We shouldn’t underestimate for a second just how good this Manchester City team is. I’ve never seen 11 players come to our ground and back themselves to make the pitch as big as Man City’s players did. What Guardiola does with his teams is truly remarkable, and we shouldn’t let anyone forget that when reviewing that game. Too often over the years when we’ve overcome a challenge like Man City’s it has been dismissed as an off day for the opposition over which we had very little influence. Make no mistake, this Man City side takes some knocking off its stride, and we very nearly knocked it off the gladiatorial podium altogether.
Regardless of what anyone else thinks, we know that this side is now starting to do something special. The work Klopp, his team (including, dare I say it, the recruitment lads) and the players are doing is slowly but surely coming together, and I can’t imagine that any of the big sides in Europe truly wants to face us any time soon.
It’s thrilling to be back in the position of wanting to dispatch Porto so that we can get Barcelona, Real Madrid or PSG in the next round.
We have no reason to fear any of them.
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Plan A will always serve us well and the wider game. A stop has to be put to opponents sitting deep in the hope of a point, and referees awarding soft penalties against teams who look like parking the bus is a way to do it. Witness the pen against fat Allardyce and the bitters at home.
I think bus-parking has suddenly become riskier though. Teams that sit so deep, by very nature of the tactic, are happy enough to concede plenty of corners. Never more so than against us, since we’ve been fairly crap at taking them since practically forever. Van Dijk’s presence makes that a far more dangerous game to play, as we’ve already seen in the FA cup. The guy is an absolute monster and if he doesn’t get on the end of them himself, he takes so much stopping that others will be left unmarked (see Joe Gomez in the same match). It also helps that Chamberlain is looking like the best corner-taker we’ve had since Gerrard.
LFC fan living in Cardiff desperate to get in the away stand at Monday night’s game. If anyone has a spare ticket (two even better but one would be boss) then please get in touch. I can’t pay far beyond face value but I will be sure to buy you a few pints pre-match and during the half time. Damon 07969301294
I think it’s very important to highlight that City were good on Sunday. Other fans want to do us a disservice by pretending to think City played poorly. They didn’t. They were very impressive indeed and far and away the best opponents to have come to us this season. Many levels above Utd.
We beat one of the best sides in Europe on Sunday night. There was a time when we were terrorising them, giving them problems that no side has done all season. They came to Anfield with plaudits ringing in their ears but there was this underlying feeling that they were in for something different. A lot of people had picked up on the possibility that this was the fixture in which the record could go, and so it did.
There has been plenty of talk that we’ve laid down a blueprint for beating City, but we’re the only side in the country that could have done to them what was done on Sunday.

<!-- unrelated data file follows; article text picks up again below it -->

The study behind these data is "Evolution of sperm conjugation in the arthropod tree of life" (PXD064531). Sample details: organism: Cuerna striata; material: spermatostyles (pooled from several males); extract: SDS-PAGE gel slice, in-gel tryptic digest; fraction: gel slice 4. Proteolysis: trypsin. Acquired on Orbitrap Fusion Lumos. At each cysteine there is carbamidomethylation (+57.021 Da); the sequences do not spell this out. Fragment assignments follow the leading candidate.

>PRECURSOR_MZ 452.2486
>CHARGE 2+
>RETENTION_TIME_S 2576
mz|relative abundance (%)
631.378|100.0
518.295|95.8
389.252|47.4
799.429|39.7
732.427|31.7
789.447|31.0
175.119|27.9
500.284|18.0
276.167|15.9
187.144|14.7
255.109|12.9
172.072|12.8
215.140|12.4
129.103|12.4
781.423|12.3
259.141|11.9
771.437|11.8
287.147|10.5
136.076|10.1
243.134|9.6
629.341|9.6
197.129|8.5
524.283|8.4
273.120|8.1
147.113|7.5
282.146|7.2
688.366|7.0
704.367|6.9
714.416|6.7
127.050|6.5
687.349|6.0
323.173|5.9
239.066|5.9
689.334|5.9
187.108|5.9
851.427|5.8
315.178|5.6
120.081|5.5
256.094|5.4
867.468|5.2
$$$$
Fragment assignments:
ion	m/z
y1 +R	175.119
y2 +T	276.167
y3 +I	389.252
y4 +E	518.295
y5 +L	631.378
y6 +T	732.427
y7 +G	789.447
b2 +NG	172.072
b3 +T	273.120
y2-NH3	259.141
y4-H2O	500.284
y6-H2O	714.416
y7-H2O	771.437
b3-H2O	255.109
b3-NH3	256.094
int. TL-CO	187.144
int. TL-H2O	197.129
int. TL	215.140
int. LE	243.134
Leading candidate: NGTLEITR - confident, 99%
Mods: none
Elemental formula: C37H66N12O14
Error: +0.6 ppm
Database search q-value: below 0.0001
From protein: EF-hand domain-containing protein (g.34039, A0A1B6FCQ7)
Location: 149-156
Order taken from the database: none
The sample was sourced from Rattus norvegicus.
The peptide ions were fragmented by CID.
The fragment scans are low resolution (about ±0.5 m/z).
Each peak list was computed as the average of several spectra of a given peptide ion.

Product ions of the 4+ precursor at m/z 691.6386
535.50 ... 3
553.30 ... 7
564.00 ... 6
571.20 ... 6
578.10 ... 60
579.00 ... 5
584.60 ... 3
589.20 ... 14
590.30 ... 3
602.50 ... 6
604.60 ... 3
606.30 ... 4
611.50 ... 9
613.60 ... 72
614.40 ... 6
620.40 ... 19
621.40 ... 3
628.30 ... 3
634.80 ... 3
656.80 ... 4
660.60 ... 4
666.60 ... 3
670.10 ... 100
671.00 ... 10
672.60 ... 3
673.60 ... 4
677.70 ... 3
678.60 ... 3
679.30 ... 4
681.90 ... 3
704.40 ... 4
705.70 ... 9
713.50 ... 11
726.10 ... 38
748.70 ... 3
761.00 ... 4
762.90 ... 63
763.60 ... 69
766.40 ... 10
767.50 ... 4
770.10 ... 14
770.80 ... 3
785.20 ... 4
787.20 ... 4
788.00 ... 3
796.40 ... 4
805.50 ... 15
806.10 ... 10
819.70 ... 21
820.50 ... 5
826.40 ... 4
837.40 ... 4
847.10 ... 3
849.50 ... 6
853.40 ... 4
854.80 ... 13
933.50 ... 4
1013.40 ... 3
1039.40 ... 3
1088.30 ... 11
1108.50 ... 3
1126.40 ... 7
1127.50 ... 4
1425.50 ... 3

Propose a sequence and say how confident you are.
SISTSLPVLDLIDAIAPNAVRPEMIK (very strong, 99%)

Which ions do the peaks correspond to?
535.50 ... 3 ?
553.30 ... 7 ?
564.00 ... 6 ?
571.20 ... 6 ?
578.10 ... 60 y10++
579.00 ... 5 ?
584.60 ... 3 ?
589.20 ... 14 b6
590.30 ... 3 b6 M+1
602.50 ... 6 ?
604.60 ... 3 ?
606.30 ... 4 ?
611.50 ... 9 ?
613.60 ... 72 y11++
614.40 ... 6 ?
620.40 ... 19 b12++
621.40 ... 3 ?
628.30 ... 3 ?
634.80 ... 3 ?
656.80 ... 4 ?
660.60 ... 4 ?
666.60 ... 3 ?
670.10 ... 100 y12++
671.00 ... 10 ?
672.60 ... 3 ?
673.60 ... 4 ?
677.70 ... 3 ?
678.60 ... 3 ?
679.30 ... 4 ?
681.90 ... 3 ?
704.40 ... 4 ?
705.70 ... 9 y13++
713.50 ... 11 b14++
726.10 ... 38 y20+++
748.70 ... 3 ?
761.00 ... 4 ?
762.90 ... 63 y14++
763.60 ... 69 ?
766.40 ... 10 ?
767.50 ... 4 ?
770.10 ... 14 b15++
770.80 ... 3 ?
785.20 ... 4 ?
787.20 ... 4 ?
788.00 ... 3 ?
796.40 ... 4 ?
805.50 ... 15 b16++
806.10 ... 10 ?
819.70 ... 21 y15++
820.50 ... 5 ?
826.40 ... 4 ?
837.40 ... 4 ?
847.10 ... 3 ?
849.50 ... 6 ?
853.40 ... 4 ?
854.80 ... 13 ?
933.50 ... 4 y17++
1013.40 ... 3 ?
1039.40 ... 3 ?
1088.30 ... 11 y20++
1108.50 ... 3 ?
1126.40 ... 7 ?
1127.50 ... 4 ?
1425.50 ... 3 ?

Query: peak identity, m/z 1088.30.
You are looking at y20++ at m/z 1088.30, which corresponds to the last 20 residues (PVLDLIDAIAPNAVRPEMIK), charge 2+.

Hi Dan, good points regarding the quality of City.
We certainly beat them, being the only team so far to achieve that, but if we keep our heads on, then as you said they could have easily drew the game and may have probably won it if there was an additional 2 minutes.
Some Supporters are already banging on about this and that after beating City, but I have to remind myself of the Men in White Suits and what Ferguson was spurred on to do after what he witnessed remains history I wish to have erased some day.
LFC has a good fighting chance of progressing further, but banana skins are in wait, with Swansea coming up next. Prudence and humility will go a long way.
Re the blue print, I think it was Crystal Palace and then Bristol City who provided it. We had the extra quality to see it over the line.
Speaking of Crystal Palace, would Wilfred Zaha be of any use to LFC?
Up the Reds!
I think that the victory over City was/ is, important in another way that appears (to me anyway) to have been relatively overlooked. It was so important, especially in the wake of the 5-0 thrashing (mitigation being irrelevant in historical terms), that we did not allow them to brush us aside as a club, with a ‘double’ over us, especially in a season where they have gone up a gear both on the pitch, and in financial terms, off it. We could not afford to let them gain a true sense of superiority in the way that Chelsea did (Europe apart) during their own great era of Lampard, Drogpa te al. It is only in the last couple of years that trips to Stamford Bridge have not carried the same sense of dread and inevitably, and it is a huge credit to the squad and Klopp that we have a new optimism when approaching the fixture. City will never be as bitter rivals as out perverse twin Manchester United, but the clinical way they targeted Sterling, and turned the head of our brightest young talent has lent a bitterness to our recent encounters. In my view this victory was important in showing the likes of Joe Gomez (it wouldn’t be a surprise if he was being eyed jealously from the Etihad), as well as the outside world, that we are becoming a real force once again.
Oh dear, think I’ve ‘gone on’ a bit here. Thanks. All the best.